21.  The Court has frequently found violations of Article 6 § 1 of the Convention in cases raising issues similar to the one in the present case (see Pélissier and Sassi, cited above).

22.  Having examined all the material submitted to it, the Court considers that the Government have not put forward any fact or convincing argument capable of persuading it to reach a different conclusion in the present case. Having regard to its case-law on the subject, the Court considers that in the instant case the length of the proceedings was excessive and failed to meet the “reasonable time” requirement.

There has accordingly been a breach of Article 6 § 1.

II.  OTHER ALLEGED VIOLATIONS OF THE CONVENTION

23.  The applicant also complained that the proceedings were not fair, in particular in that the Police Department during the investigation and the Public Prosecutor’s Office in the bill of indictment made reference to different offences in regard to his incriminated conduct, and that his motions for bias were dismissed. He relied on Article 6 § 3 (a).

24.  The Court observes that on 26 September 2005 the Regional Court finally acquitted the applicant in the absence of a crime. In these circumstances, he cannot claim to be a victim of a violation of the right to a fair hearing. It follows that this part of the application is incompatible ratione personae with the provisions of the Convention within the meaning of Article 35 § 3, and must be rejected pursuant to Article 35 § 4.

III.  APPLICATION OF ARTICLE 41 OF THE CONVENTION

25.  Article 41 of the Convention provides:

“If the Court finds that there has been a violation of the Convention or the Protocols thereto, and if the internal law of the High Contracting Party concerned allows only partial reparation to be made, the Court shall, if necessary, afford just satisfaction to the injured party.”

A.  Damage

26.  The applicant claimed 124,840 euros (EUR) in respect of pecuniary damage, making reference essentially to lost income. Moreover, he claimed EUR 100,000 in respect of non-pecuniary damage.

27.  The Government contested these claims.

28.  The Court does not discern any causal link between the violation found and the pecuniary damage alleged; it therefore rejects this claim. However, it considers that the applicant must have sustained some non-pecuniary damage. Ruling on an equitable basis, it awards award him EUR 8,000 under that head.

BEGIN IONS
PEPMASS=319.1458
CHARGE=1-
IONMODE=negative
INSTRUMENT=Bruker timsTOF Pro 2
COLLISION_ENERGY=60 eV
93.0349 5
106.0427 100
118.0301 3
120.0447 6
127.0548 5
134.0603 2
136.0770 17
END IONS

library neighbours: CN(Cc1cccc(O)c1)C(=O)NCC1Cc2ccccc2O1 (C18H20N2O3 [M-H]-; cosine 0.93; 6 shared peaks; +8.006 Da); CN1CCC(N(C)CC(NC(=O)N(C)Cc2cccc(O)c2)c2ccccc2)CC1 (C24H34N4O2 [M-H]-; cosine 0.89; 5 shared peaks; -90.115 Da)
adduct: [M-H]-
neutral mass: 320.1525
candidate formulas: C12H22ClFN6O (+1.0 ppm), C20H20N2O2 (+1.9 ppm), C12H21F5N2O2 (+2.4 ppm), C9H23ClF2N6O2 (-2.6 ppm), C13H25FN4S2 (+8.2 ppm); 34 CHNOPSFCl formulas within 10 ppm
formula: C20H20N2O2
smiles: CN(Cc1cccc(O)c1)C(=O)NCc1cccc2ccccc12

B.  Costs and expenses

29.  The applicant also claimed EUR 4,000 for the costs and expenses incurred before the domestic courts and the Court.

30.  The Government contested the claim.

31.  According to the Court’s case-law, an applicant is entitled to reimbursement of his costs and expenses only in so far as it has been shown that these have been actually and necessarily incurred and were reasonable as to quantum. In the present case, regard being had to the information in its possession and the above criteria, the Court rejects the claim for costs and expenses in the domestic proceedings and considers it reasonable to award the sum of EUR 1,500 for the proceedings before the Court.

C.  Default interest

32.  The Court considers it appropriate that the default interest should be based on the marginal lending rate of the European Central Bank, to which should be added three percentage points.

FOR THESE REASONS, THE COURT UNANIMOUSLY

1.  Declares the complaint concerning the excessive length of the proceedings admissible and the remainder of the application inadmissible;

2.  Holds that there has been a violation of Article 6 § 1 of the Convention;

3.  Holds

(a)  that the respondent State is to pay the applicant, within three months from the date on which the judgment becomes final in accordance with Article 44 § 2 of the Convention, EUR 8,000 (eight thousand euros) in respect of non-pecuniary damage and EUR 1,500 (one thousand five hundred euros) in respect of costs and expenses, to be converted into the national currency of the respondent State at the rate applicable at the date of settlement, plus any tax that may be chargeable;

(b)  that from the expiry of the above-mentioned three months until settlement simple interest shall be payable on the above amounts at a rate equal to the marginal lending rate of the European Central Bank during the default period plus three percentage points;

4.  Dismisses the remainder of the applicant’s claim for just satisfaction.

Done in English, and notified in writing on 11 April 2006, pursuant to Rule 77 §§ 2 and 3 of the Rules of Court.

S. Dollé J.-P. Costa  
 Registrar President


FEJES v. HUNGARY JUDGMENT


FEJES v. HUNGARY JUDGMENT